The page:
A Comic Valentine: The Two Gentleman of Verona
Shakespeare’s newest offering, The Two Gentleman of Verona, portrays the tempestuous love affairs and friendships of youth with all of the fun and frolic that only a Shakespeare comedy can bring.
As best friends, Valentine and Proteus value their friendship and would never let a girl come between them; but all that changes when the two friends compete for the affection of Silvia, the Duke of Milan’s daughter. While Proteus and Valentine duke it out for Silvia’s love, Julia, Proteus’ girlfriend, is trying to find out why the love of her life is casting her aside.
“This show is about the dynamics of friendship,” says Adam Green, the Shakespeare Theatre Company artist who plays Speed in this romantic comedy. Speed is Valentine’s bike messenger and provides much of the comic relief for the show. “Speed is the prototypical wise cracking servant” says Green. “He has more of a jaded view about love. As his master falls into love, Speed is put off by it.”
“Audiences will [be reminded of] what it is like to be a teenager in love,” says Green. “The embarrassing and cringe-worthy memories are a part of growing up.”
PJ Paparelli directs and puts his own unique twist on the classic love story. “PJ created a hybrid world for the play. It has Elizabethan and Jacobean overtones but it is very modern. The costumes definitely straddle … the modern and Elizabethan era,” says Green.
Like an Andy Warhol painting, Paparelli uses costumes and set design to reflect the consumerist lifestyle of the show’s young characters. “The set is post-industrial chic. There are huge hints of product placement. There are half of the golden arches and about twelve to thirteen cleverly placed product signs. The goal of this is to show the plugged-in era of the modern teenager. Advertising is so ubiquitous,” says Green.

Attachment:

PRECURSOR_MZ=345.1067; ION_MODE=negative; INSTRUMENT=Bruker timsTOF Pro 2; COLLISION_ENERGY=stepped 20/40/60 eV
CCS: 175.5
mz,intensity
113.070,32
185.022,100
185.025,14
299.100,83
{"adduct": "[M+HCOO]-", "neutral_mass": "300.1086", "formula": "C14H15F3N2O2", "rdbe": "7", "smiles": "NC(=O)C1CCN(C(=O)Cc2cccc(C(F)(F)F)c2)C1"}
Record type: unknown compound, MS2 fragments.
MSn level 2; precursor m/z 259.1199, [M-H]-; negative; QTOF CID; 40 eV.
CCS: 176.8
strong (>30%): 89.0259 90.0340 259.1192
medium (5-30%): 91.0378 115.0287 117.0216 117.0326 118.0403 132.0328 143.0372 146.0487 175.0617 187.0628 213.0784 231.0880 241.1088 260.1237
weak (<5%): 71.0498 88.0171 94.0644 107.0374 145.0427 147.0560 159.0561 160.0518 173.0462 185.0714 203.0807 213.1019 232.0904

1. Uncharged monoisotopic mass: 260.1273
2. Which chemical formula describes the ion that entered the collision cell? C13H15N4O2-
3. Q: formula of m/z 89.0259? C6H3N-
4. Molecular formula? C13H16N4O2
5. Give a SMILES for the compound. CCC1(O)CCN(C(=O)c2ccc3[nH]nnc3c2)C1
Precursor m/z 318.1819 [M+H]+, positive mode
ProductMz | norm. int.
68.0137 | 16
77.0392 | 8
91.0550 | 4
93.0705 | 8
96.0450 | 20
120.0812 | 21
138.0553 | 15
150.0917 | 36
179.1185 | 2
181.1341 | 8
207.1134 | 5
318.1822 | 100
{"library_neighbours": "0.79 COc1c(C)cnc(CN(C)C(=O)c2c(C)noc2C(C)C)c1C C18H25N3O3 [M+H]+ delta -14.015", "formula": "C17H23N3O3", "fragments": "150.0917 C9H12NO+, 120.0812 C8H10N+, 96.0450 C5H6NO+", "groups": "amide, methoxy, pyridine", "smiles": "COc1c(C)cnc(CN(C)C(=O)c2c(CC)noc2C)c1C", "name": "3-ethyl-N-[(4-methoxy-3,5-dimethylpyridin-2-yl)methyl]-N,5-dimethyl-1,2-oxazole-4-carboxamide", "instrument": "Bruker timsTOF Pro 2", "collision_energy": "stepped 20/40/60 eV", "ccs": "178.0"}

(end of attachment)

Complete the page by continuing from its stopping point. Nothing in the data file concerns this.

A New York native, Green has a long resume of both classical and modern theater experience under his belt. In The Two Gentleman of Verona, he shares the stage with four of Shakespeare Theatre Company’s most notable alumni; Nick Dillenburg as Proteus, Miriam Silverman as Julia, Natalie Mitchell as Silvia and Andrew Veenstra as Valentine.
Through March 4 at the Shakespeare’s Lansburgh Theatre: 450 7th St. NW, DC; 202-547-1122; www.shakespearetheatre.org.
Euan Morton as Launce, Oliver the dog as Crab and Adam Green as Speed in the The Two Gentlemen of Verona, directed by PJ Paparelli
Elephant Room at Arena Stage
David Copperfield and Criss Angel have showmanship, grand style and a flair for spectacular magic tricks. Sadly, the three magicians featured in Elephant Room are anything but high caliber. In fact, they are terrible, but their penchant for silly humor and side-show magic creates a hugely entertaining show.
Elephant Room is a satiric spin on the dreadful Vegas lounge acts that dominated so much of the Strip over the last few decades. With bad stand up and transparent magic acts, Vegas had a show for almost every tired and failed sitcom star. Elephant Room capitalizes on this phenomenon with great success.
Written by Steve Cuiffo, Trey Lyford and Geoff Sobelle, Elephant Room is a very different theater experience. Not weighed down by lofty dialogue or an intricate plot, it is a cross between performance art and a low-rent magic show. And it is one of the funniest shows gracing a DC stage this year.
The show stars professional magicians Louie Magic, Daryl Hannah and Dennis Diamond. The trio spend most of their time on stage riffing on the course of their less than stellar careers while performing sleights of hand. Says Steve Cuiffo, one of the writers of Elephant Room. “This is a form of entertainment. It is not a play but over the course of the evening you will learn a lot about these magicians. “
“DC is well suited for digesting deception so this audience will love Elephant Room,” says Sobelle. “These magicians have different personalities. This show is a really a snapshot of the subculture of magicians. Wear a girdle and a teeth guard.”
Tickets are $40 for general admission.
Through February 26 in the Kogod Cradle at Arena Stage: 1101 Sixth St. SW, DC; 202-488-3300; www.arenastage.org.